I can imagine it, but it wouldn’t be a debate. It would be like watching any two hours of Fox News. Just another conservative love fest.

In the end, whether they realize it or not, all this whining is playing right into democratic hands. When the primaries are decided and it’s time for the real war to be fought, the Republican nominee is going to be cowering away in their bunker.

If they can’t handle simple questions about their budget plan, immigration policy or problem solving skills, how in the world do they plan to answer tough questions like climate change and income inequality during a debate with their Democratic rival?

Quite frankly, if certain Republican candidates win, I suspect we won’t even see a national televised debate, because blaming the liberal media will not be an answer you can win with.


  1. What is concerning to me, beyond the mendacity of the Republican candidates, is that the “mainstream media”—which I define as national media outlets that do not serve as mouthpieces for either of the political parties—is and has been, for some time, so intimidated by the criticisms of the American Right that it does not or cannot or will not call out conservatives for either their lies/misleading statements/insinuations or for their destructive/obstructive actions.

    There are not always two sides to every argument. Example: Marco Rubio clearly lied about his personal finances—among other things—during the last debate. Joe Scarborough, for God’s sake, called him out the next morning by straight-up saying that Rubio lied. At the same time, he could not get Chuck Todd, a guest that morning, to admit that Rubio lied. The Chuckster simply could not bring himself to say it, dancing all around it but unwilling to say it. There are not two sides to that issue. Rubio lied about his personal finances during the debate. But Todd’s unwillingness to say it implied that maybe there was more to the story. There isn’t, as Scarborough noted.

    Put another way: If Hillary Clinton had come close to lying on a nationally televised debate the way Rubio, Carson, Trump, Cruz et al did, the “mainstream media” would have strung her up in Times Square and Maureen Dowd would still be stripping flesh from bone. Yet Ashley Parker, in the NYT, published a piece on Friday that actually made the laughable attempt to give credibility to the faux-indignant bloviating of the Republicans about their treatment by the media. She made no mention of the lies, which were so bad that the New Republic called the debate “The GOP’s Festival of Lies.” That was actually the only storyline coming from that debate—the prevarication of the GOP candidates—yet they are all still standing and Maureen Dowd is still waiting for Hillary to come close to such hypocrisy.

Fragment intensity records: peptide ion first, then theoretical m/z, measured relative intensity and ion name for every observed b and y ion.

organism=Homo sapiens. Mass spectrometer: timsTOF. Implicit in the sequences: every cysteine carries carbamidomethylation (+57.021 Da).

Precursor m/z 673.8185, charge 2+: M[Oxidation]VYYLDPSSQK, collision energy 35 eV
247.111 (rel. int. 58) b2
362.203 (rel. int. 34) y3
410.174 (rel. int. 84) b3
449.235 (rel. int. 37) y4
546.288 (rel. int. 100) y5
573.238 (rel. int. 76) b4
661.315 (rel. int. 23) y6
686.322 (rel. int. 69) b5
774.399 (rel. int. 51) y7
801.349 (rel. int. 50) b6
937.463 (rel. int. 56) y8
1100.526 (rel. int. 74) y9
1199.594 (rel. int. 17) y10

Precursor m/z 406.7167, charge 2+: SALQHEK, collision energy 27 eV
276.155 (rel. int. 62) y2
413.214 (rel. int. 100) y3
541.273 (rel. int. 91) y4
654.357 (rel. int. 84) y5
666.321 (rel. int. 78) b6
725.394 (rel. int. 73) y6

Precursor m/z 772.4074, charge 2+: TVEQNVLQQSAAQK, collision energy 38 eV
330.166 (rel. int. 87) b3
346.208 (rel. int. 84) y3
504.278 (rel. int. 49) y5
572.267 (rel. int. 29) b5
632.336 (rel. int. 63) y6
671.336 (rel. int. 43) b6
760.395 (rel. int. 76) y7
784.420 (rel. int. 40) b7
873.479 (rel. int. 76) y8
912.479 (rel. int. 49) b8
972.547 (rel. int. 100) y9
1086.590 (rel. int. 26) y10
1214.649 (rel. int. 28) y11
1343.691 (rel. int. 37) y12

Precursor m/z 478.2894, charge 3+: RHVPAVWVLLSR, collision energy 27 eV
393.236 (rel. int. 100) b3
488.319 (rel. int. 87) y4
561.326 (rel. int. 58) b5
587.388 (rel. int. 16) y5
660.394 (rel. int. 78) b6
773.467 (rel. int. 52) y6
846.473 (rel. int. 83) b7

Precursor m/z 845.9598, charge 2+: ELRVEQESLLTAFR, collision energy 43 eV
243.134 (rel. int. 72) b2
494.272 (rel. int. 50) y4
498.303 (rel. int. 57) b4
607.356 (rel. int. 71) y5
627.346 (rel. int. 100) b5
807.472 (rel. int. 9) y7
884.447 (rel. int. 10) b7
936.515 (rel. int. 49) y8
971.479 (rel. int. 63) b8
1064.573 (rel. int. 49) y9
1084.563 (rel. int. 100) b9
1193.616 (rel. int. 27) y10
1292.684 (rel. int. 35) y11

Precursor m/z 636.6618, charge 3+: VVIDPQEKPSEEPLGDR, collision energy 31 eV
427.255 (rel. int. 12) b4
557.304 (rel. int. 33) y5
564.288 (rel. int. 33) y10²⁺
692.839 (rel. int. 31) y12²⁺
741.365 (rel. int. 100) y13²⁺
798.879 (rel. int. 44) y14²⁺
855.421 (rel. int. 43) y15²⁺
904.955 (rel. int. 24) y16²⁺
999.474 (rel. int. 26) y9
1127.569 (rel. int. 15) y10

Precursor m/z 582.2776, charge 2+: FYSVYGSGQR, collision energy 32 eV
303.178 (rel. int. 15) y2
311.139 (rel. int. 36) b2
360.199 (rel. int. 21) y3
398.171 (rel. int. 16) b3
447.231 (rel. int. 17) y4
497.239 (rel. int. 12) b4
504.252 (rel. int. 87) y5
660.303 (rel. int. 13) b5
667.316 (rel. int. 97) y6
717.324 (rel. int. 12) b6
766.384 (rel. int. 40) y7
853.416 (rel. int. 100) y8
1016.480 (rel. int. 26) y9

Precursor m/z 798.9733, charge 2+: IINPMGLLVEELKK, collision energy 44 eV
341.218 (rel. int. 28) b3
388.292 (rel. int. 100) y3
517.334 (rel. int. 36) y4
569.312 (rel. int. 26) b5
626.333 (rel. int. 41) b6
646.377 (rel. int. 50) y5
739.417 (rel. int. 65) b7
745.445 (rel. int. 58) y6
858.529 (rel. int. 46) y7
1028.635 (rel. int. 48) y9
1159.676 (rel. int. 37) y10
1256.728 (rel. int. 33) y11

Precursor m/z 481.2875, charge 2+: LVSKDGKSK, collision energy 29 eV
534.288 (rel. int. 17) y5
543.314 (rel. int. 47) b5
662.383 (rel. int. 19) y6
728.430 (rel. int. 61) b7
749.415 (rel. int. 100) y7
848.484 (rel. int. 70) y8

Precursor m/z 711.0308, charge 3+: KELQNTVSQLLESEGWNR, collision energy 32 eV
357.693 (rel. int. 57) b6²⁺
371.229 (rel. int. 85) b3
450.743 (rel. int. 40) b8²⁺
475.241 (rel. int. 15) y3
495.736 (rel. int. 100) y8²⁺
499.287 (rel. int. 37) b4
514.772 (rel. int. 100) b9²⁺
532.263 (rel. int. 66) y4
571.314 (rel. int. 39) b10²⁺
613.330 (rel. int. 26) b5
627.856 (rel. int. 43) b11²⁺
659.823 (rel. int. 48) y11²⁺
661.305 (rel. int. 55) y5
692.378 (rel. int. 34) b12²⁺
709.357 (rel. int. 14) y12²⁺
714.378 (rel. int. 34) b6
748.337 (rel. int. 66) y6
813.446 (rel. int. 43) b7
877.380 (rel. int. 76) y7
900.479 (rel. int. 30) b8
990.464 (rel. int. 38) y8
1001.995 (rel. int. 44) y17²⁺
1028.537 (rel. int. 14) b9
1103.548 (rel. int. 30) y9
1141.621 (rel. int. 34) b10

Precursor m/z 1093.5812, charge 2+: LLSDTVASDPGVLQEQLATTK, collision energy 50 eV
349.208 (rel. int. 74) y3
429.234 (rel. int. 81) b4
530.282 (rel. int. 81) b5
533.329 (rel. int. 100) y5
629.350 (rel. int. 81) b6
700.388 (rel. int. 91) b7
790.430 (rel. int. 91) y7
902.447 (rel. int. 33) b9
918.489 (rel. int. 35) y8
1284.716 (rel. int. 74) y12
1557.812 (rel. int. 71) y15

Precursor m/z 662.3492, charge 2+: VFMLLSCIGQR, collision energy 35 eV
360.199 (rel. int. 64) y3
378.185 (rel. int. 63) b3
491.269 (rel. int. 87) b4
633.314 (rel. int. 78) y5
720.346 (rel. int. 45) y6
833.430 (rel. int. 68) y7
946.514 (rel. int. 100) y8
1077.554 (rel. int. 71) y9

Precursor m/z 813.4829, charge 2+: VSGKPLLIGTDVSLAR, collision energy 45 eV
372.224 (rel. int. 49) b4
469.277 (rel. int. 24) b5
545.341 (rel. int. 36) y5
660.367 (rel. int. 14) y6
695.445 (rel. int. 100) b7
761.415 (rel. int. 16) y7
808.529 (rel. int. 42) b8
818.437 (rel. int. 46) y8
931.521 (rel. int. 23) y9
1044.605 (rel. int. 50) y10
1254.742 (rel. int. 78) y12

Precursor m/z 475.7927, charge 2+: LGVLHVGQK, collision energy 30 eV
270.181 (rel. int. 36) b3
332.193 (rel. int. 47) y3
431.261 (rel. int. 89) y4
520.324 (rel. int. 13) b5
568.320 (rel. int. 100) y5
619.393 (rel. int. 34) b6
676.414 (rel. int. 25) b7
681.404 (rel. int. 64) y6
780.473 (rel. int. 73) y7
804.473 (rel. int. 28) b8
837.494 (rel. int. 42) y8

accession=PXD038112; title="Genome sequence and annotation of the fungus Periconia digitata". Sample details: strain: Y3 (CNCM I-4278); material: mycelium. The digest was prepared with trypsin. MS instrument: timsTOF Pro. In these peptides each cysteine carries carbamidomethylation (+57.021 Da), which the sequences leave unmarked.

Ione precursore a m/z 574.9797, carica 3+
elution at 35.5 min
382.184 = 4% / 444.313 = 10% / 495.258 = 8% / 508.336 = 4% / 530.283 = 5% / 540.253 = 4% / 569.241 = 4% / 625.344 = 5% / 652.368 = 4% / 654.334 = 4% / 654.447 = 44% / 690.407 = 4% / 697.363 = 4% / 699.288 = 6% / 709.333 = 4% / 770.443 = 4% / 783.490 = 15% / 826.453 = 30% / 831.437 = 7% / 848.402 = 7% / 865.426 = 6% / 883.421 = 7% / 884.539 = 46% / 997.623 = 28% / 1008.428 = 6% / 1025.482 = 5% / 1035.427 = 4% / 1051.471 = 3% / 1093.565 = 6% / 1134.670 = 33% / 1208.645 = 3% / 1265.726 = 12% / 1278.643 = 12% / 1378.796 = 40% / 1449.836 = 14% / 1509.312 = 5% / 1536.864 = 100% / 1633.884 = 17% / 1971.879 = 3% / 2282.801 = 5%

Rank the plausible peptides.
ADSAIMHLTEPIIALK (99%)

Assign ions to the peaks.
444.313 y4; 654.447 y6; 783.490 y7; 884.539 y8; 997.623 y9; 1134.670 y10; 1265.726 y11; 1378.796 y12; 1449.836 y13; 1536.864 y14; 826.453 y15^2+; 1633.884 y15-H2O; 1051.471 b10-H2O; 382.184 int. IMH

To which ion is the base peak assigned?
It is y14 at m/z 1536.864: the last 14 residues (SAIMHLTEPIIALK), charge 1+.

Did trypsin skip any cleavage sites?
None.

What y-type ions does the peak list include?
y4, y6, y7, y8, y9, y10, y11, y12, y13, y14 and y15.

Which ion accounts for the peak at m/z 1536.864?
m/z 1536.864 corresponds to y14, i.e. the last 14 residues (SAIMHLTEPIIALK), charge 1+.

2. I live in an extremely conservative place. I interact with people who have a biased view of the world that has been created by the media and their religious leaders that has very little to do with reality. When they are confronted with actual truth, they angrily reject it.
    The world that the Republican candidates inhabit is, in my opinion, is likened to a parallel universe. Whether they actually believe their narrative, or if they see that it is in their best interests to perpetrate it to curry favor with their base is hard to know.

  3. Well said, quiet Mike. Well said. If these people can’t answer a question they don’t like now, what happens when they have no choice but to respond to questions they can’t ignore?

    The reason Sanders didn’t have a problem answering the questions given to him wad that he has more respect for the media than any of his republican challengers. Someone like him will have no problem speaking to anyone.

    Like a leader should.